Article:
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90,000+ volleyball fans, crossword puzzle obsessives, and the Dream Team walk into a bar...
You can listen to me narrate the opening essay here:
Sometimes I have to take a step back and count my blessings. Consider my Monday this week.
I had my annual physical and got a clean bill of health from Dr. Siegel.
I went for a lovely walk in East Rock Park.
I worked on a couple new projects.
I booked a voice acting gig.
I ate New Haven apizza from Sally’s and was given a free pie to take home, just because.
I experienced authentic, honest-to-goodness Texas honky-tonk music from Summer Dean and her band. Afterwards, I thanked her for stopping by our city and bought a t-shirt to help support the cause.
Then I — gasp! — safely walked home from Cafe Nine at 11:30 p.m. (Someone should alert the Yale Police Benevolent Association that I was on the streets of New Haven after 8 p.m. and lived to tell the tale.)
The Mets blew a 3-0 lead and lost to the Texas Rangers, but hey, you can’t have everything. It was still quite a day, dear reader. Quite a day.
…Sporting Event I Watched This Week
NCAA Women’s Volleyball: Omaha vs. Nebraska
With all due respect to the Super Blue Moon, the coolest thing happening last night was an NCAA women’s volleyball match in Lincoln, Nebraska.
A total of 92,003 fans packed Memorial Stadium to see the Nebraska Cornhuskers take on the Omaha Mavericks. That’s right, 92,003.
What began as an attempt to break the attendance record for an NCAA volleyball match (18,755) evolved to include a takeover of the Cornhuskers’ football stadium with a shot at topping the turnout marks for a women’s sporting event on U.S. soil (90,185) and a women’s sporting event anywhere in the world (91,648).
Tickets sold out within 48 hours, setting the stage for a remarkable night in Lincoln.
And so, a volleyball match now owns the attendance world record for a women’s sporting event.
As far as I’m concerned, this is absolutely fitting. I’ve watched a lot of volleyball over the years, from the high school ranks to the Olympics, and I can’t think of a sport in which the players exude more unabashed joy. It’s just a damn fun game, and that was evident in the smiles of every athlete on the court last night.
I don’t know what any of this will mean for volleyball or women’s sports in general. I’ll leave that to the think piece writers who presume to know the future.
What I do know is that I watched the pregame introductions on TV with tears in my eyes. Having spent almost my entire life following or working on the Olympics, it felt gratifying and special to see one of “our” sports getting so much love and attention.
Well done, Nebraska.
…Documentary I Watched This Week
Wordplay (2006) — Directed by Patrick Creadon
Available for rent on the usual streaming platforms
One of my nightly bedtime rituals is doing the New York Times crossword puzzle on my laptop. I always do the freshly-released one, and sometimes I’ll go back into the archives to do another (or two or even three more if I’m feeling it).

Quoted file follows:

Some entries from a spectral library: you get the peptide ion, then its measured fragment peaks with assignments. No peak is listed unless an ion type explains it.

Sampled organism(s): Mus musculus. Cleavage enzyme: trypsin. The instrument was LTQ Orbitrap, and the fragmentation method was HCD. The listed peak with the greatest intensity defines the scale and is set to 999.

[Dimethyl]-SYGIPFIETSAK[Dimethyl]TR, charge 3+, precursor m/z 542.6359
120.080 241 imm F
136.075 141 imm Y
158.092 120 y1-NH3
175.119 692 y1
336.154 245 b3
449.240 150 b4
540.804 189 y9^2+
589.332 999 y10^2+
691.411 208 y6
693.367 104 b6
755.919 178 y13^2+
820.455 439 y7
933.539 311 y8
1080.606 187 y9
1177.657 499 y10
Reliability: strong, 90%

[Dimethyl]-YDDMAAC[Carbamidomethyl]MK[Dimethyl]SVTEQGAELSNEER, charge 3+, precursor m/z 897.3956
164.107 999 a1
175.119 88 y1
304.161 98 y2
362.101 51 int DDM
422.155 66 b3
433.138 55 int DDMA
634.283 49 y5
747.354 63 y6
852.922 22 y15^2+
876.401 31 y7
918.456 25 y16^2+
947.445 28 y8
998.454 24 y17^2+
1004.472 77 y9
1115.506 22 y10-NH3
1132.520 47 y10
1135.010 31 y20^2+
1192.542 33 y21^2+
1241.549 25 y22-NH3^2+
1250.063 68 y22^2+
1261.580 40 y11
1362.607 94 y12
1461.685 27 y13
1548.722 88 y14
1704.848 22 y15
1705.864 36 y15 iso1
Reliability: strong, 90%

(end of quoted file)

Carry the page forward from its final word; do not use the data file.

According to the NYT website, I’ve done 3,239 versions of the daily puzzle. So I’m reasonably experienced, and although I occasionally need to google a clue or two for help, I consider myself a pretty good player.
A couple Saturdays ago, however, I stepped into an environment for which I was not prepared: the world of true puzzlers.
On a suggestion from my friend Matt G., I entered an event called Lollapuzzoola, an annual crossword puzzle tournament staged at Riverside Church in the Morningside Heights neighborhood of Manhattan.
Though I’m sure I blended in reasonably well with the other competitors, I felt self-conscious in my plain gray t-shirt and Mets cap. Quite a few people were wearing crossword-themed attire, from shirts and hats to scarves and pants. Even those who didn’t go the puzzle-related route had on clothes that were unusual in some way. One player’s t-shirt read, “Schroedinger’s Cat.” Another’s simply said, “SHIRT.”
It was an eclectic group, one that I sensed had a high average IQ and, well, varying degrees of social capabilities.
I knew enough to buy pencils before I arrived (though did I really need a box of 10?). But beyond that, I had no idea what to expect. Since you’ve probably never participated in a crossword puzzle tournament, here’s how it operates.
The event takes place in a big social hall, filled with dozens of round tables that fit about eight players. Everyone does a total of five puzzles throughout the day. Each one is timed. After you hand in a puzzle, your score — a combination of your speed and accuracy — is tabulated in a back room in advance of the next round.
The puzzles generally get progressively harder, longer, and more outlandish as the day goes on. The players with the highest total scores after the fifth puzzle advance to the championship round, where they complete the final puzzle onstage on giant whiteboards.
The night before, I was feeling pretty good about myself, having completed the Saturday Times puzzle in just over 12 minutes.
But seeing the hall in Riverside Church teeming with — forgive me — huge nerds, I immediately knew I was out of my league. This was not like doing the puzzle on my laptop in my pajamas. Beneath their friendly exteriors, I could tell these people were deadly puzzle ninjas. I felt like an impostor, and I told anyone who’d listen that my goal was to not finish last.
My friend Matt was a veteran of past crossword events, and he warned me that some competitors would be finishing the puzzles jarringly and ego-bruisingly quickly. Even with this warning, I was still taken aback when folks starting handing in the first puzzle after about three or four minutes (we all had 20 minutes to do it; I finished in 7:36 and made two mistakes).